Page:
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I've created a systemd service unit file, and since systemd version 240+, we can just set the STDOUT + STDERR outputs to go directly into files, like this:

StandardOutput=append:/tmp/my-service.log
StandardError=append:/tmp/my-service.log

Is there a way for me to add in the current timestamp of when the service was started into these filenames?

e.g. instead of /tmp/my-service.log, each time the service starts, it's something like: /tmp/my-service.2022-07-07_114035.log

If it was similar to a shell script, I could do something like:

StandardOutput=append:/tmp/my-service.$(date +%Y-%m-%d_%H%M%S).log
StandardError=append:/tmp/my-service.$(date +%Y-%m-%d_%H%M%S).log

...but that doesn't work in systemd config files.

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  • Tried calling /bin/date?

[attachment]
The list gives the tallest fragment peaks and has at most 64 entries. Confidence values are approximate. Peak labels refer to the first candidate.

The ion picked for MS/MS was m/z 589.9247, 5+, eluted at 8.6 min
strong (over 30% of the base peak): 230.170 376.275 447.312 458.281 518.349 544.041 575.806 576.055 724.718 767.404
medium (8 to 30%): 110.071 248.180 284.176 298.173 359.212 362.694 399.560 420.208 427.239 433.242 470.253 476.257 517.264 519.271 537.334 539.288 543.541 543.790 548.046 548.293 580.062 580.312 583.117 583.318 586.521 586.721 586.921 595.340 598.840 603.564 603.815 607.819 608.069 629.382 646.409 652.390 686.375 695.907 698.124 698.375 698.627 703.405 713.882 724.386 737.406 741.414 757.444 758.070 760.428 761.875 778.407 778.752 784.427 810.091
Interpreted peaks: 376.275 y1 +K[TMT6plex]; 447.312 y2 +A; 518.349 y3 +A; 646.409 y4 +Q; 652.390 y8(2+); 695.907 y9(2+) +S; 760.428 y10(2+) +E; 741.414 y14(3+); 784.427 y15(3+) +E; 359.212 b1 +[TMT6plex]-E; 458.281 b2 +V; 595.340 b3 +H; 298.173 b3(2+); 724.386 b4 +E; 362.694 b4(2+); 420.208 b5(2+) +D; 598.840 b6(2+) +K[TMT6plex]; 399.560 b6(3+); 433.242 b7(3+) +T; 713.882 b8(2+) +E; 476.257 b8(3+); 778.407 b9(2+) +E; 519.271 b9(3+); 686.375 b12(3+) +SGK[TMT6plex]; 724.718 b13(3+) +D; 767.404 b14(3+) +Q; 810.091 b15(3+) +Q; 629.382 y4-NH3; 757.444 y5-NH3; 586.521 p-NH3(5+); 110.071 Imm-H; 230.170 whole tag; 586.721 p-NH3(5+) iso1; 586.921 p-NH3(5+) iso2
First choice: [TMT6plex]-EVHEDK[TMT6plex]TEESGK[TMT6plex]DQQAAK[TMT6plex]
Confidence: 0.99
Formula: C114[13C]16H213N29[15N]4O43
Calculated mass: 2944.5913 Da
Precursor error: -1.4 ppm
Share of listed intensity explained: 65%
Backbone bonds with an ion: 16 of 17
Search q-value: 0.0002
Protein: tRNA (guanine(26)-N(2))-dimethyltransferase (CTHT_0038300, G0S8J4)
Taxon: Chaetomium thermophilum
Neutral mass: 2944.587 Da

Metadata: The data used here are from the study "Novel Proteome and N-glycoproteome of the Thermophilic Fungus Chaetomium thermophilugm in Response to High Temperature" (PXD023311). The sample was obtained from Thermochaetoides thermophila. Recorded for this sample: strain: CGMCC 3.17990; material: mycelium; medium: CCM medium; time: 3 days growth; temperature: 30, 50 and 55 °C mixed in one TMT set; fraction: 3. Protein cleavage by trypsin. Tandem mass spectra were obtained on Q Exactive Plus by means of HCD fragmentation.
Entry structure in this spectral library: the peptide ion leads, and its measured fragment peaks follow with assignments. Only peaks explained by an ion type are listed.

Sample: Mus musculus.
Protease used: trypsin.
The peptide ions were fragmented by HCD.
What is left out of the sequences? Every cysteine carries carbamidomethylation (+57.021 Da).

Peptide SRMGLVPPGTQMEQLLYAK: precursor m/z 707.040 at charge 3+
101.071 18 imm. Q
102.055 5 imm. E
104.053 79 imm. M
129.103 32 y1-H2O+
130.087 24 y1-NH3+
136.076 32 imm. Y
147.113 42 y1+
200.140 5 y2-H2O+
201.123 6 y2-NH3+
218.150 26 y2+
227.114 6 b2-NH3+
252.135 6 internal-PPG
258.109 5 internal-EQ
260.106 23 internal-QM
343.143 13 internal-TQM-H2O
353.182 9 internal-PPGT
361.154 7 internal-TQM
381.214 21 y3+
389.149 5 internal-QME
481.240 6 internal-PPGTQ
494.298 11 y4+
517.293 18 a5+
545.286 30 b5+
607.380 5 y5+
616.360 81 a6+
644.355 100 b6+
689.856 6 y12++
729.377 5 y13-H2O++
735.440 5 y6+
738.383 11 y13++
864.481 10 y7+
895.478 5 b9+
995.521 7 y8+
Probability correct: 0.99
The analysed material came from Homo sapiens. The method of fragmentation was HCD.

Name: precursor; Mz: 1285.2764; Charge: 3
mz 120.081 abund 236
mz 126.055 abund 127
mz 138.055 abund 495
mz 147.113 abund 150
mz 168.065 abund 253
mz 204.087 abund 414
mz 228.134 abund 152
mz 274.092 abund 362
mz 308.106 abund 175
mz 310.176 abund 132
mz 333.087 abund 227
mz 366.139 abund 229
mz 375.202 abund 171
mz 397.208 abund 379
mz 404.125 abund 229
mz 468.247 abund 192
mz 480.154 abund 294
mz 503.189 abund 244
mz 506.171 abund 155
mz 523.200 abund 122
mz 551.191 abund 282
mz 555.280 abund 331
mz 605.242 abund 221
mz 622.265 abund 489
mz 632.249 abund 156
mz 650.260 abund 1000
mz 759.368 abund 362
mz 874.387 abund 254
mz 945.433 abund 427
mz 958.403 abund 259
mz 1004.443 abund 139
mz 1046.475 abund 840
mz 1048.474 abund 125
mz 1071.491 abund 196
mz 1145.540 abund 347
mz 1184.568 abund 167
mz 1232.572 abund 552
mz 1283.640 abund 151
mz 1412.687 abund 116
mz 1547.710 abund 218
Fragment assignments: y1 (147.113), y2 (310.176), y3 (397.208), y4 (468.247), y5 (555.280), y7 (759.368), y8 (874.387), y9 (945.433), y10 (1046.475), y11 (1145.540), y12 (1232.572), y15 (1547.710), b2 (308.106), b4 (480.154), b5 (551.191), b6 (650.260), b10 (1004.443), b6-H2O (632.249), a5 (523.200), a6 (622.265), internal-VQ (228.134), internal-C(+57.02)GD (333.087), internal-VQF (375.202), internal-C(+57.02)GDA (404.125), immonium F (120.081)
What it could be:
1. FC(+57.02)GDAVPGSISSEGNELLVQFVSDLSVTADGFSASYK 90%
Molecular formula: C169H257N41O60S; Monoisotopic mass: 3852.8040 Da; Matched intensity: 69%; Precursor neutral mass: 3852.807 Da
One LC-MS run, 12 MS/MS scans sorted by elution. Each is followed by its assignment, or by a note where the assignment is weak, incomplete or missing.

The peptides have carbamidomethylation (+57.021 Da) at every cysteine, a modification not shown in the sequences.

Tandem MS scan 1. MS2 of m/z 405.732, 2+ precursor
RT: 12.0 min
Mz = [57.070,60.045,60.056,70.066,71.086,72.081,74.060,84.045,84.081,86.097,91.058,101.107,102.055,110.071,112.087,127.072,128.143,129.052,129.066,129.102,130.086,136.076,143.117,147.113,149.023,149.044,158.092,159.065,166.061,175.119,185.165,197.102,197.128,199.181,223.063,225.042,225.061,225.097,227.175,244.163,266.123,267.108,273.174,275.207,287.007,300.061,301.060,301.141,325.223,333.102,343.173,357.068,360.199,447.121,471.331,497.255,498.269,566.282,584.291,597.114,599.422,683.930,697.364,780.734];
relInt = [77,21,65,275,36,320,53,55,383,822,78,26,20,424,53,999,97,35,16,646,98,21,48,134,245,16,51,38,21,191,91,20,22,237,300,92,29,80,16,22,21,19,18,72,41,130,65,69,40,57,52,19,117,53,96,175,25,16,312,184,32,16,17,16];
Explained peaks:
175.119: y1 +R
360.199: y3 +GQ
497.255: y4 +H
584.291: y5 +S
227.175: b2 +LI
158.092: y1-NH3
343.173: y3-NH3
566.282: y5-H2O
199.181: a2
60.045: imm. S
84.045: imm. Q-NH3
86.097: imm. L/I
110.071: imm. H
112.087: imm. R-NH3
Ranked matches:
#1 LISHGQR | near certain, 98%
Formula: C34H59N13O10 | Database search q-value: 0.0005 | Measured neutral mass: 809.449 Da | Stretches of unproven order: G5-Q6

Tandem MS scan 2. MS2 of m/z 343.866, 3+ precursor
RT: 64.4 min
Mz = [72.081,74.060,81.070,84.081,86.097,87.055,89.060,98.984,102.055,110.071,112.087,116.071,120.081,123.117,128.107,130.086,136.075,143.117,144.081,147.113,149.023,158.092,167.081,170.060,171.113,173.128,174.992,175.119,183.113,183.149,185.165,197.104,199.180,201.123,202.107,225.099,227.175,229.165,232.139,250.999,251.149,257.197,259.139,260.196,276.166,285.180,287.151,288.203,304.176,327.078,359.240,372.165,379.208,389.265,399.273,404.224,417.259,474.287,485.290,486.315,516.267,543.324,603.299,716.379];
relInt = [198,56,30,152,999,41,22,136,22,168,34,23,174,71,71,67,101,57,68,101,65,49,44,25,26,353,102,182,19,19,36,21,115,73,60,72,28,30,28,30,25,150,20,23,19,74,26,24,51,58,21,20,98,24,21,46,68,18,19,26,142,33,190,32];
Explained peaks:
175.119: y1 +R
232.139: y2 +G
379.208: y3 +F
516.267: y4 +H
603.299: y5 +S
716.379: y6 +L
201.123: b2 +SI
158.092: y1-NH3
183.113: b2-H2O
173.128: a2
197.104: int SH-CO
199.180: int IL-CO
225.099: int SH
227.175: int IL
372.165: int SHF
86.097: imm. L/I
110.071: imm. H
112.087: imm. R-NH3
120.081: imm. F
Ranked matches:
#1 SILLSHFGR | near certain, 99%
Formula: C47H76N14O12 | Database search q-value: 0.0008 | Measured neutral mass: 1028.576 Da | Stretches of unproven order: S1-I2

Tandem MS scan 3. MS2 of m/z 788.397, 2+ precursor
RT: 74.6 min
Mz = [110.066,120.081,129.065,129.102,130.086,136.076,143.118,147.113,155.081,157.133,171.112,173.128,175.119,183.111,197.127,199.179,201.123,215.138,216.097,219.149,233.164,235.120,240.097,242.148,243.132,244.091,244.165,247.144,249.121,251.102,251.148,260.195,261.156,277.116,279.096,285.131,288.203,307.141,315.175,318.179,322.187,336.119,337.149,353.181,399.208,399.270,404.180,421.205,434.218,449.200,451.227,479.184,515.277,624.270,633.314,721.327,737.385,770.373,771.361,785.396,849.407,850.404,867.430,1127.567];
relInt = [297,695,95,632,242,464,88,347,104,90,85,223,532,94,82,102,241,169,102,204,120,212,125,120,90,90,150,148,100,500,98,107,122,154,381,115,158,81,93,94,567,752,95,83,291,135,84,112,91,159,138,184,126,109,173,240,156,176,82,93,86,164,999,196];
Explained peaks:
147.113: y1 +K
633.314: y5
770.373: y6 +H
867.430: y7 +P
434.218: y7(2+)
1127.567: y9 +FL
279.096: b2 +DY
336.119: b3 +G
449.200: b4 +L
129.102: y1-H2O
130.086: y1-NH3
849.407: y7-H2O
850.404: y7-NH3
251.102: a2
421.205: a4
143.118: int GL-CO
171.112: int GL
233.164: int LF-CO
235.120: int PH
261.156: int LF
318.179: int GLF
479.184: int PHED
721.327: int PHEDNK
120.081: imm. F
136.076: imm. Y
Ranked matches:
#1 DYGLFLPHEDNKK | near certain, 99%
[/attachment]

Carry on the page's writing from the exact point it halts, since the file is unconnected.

– stoney
    Jul 7 at 12:53
  • @stoney Well yeah that's exactly what I'm trying to do, as shown under "If it was similar to a shell script, I could do something like:". I'm asking how to dynamically call it inside a systemd config file (every time the service restarts) and set it in the StandardOutput= and StandardError= fields?
    – LaVache
    Jul 8 at 0:21
  • I meant calling it with full path
    – stoney
    Jul 19 at 11:46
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    @stoney Ah ok. Yeah that doesn't work either. Systemd unit files don't support $() in the first place.
    – LaVache
    Jul 20 at 6:56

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